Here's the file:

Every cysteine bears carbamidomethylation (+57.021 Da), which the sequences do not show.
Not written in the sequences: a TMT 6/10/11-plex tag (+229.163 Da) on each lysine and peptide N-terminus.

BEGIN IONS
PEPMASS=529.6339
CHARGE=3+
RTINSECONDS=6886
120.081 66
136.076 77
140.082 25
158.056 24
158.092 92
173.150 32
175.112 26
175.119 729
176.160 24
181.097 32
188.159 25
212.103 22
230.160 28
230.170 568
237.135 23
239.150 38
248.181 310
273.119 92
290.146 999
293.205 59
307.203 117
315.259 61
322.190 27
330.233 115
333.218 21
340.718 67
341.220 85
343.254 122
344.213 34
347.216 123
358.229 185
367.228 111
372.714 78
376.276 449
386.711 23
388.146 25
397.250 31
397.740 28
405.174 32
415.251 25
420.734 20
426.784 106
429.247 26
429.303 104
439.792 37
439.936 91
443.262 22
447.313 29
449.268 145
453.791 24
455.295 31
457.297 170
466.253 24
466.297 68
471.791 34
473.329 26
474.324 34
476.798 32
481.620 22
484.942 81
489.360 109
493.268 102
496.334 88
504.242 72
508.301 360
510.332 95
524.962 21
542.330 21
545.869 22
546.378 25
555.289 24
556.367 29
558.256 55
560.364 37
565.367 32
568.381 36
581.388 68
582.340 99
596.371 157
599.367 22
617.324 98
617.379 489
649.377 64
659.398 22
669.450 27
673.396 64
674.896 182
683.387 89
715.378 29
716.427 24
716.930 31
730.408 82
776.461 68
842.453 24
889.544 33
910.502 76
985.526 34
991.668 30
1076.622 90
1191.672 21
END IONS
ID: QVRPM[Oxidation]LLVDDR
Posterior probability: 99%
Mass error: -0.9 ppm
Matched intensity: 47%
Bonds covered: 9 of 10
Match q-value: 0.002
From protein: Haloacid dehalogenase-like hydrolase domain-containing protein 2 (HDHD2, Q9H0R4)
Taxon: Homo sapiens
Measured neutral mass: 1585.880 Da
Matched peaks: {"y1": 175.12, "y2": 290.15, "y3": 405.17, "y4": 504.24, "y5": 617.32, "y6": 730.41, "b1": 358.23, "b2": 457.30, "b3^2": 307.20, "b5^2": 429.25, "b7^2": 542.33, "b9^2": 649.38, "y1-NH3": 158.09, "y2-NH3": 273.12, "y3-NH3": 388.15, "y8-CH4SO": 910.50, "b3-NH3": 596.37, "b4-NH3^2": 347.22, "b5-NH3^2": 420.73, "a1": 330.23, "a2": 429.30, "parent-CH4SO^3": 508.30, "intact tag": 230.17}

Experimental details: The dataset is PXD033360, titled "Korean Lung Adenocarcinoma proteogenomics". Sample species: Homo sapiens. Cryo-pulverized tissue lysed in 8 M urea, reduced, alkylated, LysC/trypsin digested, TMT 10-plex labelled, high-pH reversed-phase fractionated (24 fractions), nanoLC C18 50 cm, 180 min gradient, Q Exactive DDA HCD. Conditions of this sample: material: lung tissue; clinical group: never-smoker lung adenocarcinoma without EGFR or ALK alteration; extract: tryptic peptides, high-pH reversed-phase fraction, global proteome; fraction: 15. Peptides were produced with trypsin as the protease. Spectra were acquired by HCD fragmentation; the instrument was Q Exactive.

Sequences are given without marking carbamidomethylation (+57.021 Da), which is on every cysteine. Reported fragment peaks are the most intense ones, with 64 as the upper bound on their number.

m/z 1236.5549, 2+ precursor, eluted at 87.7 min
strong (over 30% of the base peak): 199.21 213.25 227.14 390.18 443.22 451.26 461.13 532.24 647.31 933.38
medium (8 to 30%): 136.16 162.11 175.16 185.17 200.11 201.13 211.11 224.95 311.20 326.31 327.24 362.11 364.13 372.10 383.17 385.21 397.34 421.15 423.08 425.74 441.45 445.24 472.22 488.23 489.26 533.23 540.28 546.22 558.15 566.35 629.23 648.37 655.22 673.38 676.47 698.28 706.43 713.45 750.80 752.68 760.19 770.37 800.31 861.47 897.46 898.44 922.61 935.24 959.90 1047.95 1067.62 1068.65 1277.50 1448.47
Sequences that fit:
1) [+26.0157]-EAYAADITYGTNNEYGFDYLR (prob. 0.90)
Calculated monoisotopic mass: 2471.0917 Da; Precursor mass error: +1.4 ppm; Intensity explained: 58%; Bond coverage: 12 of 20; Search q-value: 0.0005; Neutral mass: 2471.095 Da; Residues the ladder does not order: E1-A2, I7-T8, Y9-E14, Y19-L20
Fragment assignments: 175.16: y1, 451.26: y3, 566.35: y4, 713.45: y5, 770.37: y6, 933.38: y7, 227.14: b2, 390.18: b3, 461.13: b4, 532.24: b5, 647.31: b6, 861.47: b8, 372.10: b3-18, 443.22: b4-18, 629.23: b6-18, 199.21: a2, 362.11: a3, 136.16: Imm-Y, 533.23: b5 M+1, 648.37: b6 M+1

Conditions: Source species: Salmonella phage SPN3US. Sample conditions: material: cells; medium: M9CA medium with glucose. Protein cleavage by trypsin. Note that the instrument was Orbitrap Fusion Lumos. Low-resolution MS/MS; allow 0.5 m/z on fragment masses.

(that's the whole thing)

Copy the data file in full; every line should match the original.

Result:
Every cysteine bears carbamidomethylation (+57.021 Da), which the sequences do not show.
Not written in the sequences: a TMT 6/10/11-plex tag (+229.163 Da) on each lysine and peptide N-terminus.

BEGIN IONS
PEPMASS=529.6339
CHARGE=3+
RTINSECONDS=6886
120.081 66
136.076 77
140.082 25
158.056 24
158.092 92
173.150 32
175.112 26
175.119 729
176.160 24
181.097 32
188.159 25
212.103 22
230.160 28
230.170 568
237.135 23
239.150 38
248.181 310
273.119 92
290.146 999
293.205 59
307.203 117
315.259 61
322.190 27
330.233 115
333.218 21
340.718 67
341.220 85
343.254 122
344.213 34
347.216 123
358.229 185
367.228 111
372.714 78
376.276 449
386.711 23
388.146 25
397.250 31
397.740 28
405.174 32
415.251 25
420.734 20
426.784 106
429.247 26
429.303 104
439.792 37
439.936 91
443.262 22
447.313 29
449.268 145
453.791 24
455.295 31
457.297 170
466.253 24
466.297 68
471.791 34
473.329 26
474.324 34
476.798 32
481.620 22
484.942 81
489.360 109
493.268 102
496.334 88
504.242 72
508.301 360
510.332 95
524.962 21
542.330 21
545.869 22
546.378 25
555.289 24
556.367 29
558.256 55
560.364 37
565.367 32
568.381 36
581.388 68
582.340 99
596.371 157
599.367 22
617.324 98
617.379 489
649.377 64
659.398 22
669.450 27
673.396 64
674.896 182
683.387 89
715.378 29
716.427 24
716.930 31
730.408 82
776.461 68
842.453 24
889.544 33
910.502 76
985.526 34
991.668 30
1076.622 90
1191.672 21
END IONS
ID: QVRPM[Oxidation]LLVDDR
Posterior probability: 99%
Mass error: -0.9 ppm
Matched intensity: 47%
Bonds covered: 9 of 10
Match q-value: 0.002
From protein: Haloacid dehalogenase-like hydrolase domain-containing protein 2 (HDHD2, Q9H0R4)
Taxon: Homo sapiens
Measured neutral mass: 1585.880 Da
Matched peaks: {"y1": 175.12, "y2": 290.15, "y3": 405.17, "y4": 504.24, "y5": 617.32, "y6": 730.41, "b1": 358.23, "b2": 457.30, "b3^2": 307.20, "b5^2": 429.25, "b7^2": 542.33, "b9^2": 649.38, "y1-NH3": 158.09, "y2-NH3": 273.12, "y3-NH3": 388.15, "y8-CH4SO": 910.50, "b3-NH3": 596.37, "b4-NH3^2": 347.22, "b5-NH3^2": 420.73, "a1": 330.23, "a2": 429.30, "parent-CH4SO^3": 508.30, "intact tag": 230.17}

Experimental details: The dataset is PXD033360, titled "Korean Lung Adenocarcinoma proteogenomics". Sample species: Homo sapiens. Cryo-pulverized tissue lysed in 8 M urea, reduced, alkylated, LysC/trypsin digested, TMT 10-plex labelled, high-pH reversed-phase fractionated (24 fractions), nanoLC C18 50 cm, 180 min gradient, Q Exactive DDA HCD. Conditions of this sample: material: lung tissue; clinical group: never-smoker lung adenocarcinoma without EGFR or ALK alteration; extract: tryptic peptides, high-pH reversed-phase fraction, global proteome; fraction: 15. Peptides were produced with trypsin as the protease. Spectra were acquired by HCD fragmentation; the instrument was Q Exactive.

Sequences are given without marking carbamidomethylation (+57.021 Da), which is on every cysteine. Reported fragment peaks are the most intense ones, with 64 as the upper bound on their number.

m/z 1236.5549, 2+ precursor, eluted at 87.7 min
strong (over 30% of the base peak): 199.21 213.25 227.14 390.18 443.22 451.26 461.13 532.24 647.31 933.38
medium (8 to 30%): 136.16 162.11 175.16 185.17 200.11 201.13 211.11 224.95 311.20 326.31 327.24 362.11 364.13 372.10 383.17 385.21 397.34 421.15 423.08 425.74 441.45 445.24 472.22 488.23 489.26 533.23 540.28 546.22 558.15 566.35 629.23 648.37 655.22 673.38 676.47 698.28 706.43 713.45 750.80 752.68 760.19 770.37 800.31 861.47 897.46 898.44 922.61 935.24 959.90 1047.95 1067.62 1068.65 1277.50 1448.47
Sequences that fit:
1) [+26.0157]-EAYAADITYGTNNEYGFDYLR (prob. 0.90)
Calculated monoisotopic mass: 2471.0917 Da; Precursor mass error: +1.4 ppm; Intensity explained: 58%; Bond coverage: 12 of 20; Search q-value: 0.0005; Neutral mass: 2471.095 Da; Residues the ladder does not order: E1-A2, I7-T8, Y9-E14, Y19-L20
Fragment assignments: 175.16: y1, 451.26: y3, 566.35: y4, 713.45: y5, 770.37: y6, 933.38: y7, 227.14: b2, 390.18: b3, 461.13: b4, 532.24: b5, 647.31: b6, 861.47: b8, 372.10: b3-18, 443.22: b4-18, 629.23: b6-18, 199.21: a2, 362.11: a3, 136.16: Imm-Y, 533.23: b5 M+1, 648.37: b6 M+1

Conditions: Source species: Salmonella phage SPN3US. Sample conditions: material: cells; medium: M9CA medium with glucose. Protein cleavage by trypsin. Note that the instrument was Orbitrap Fusion Lumos. Low-resolution MS/MS; allow 0.5 m/z on fragment masses.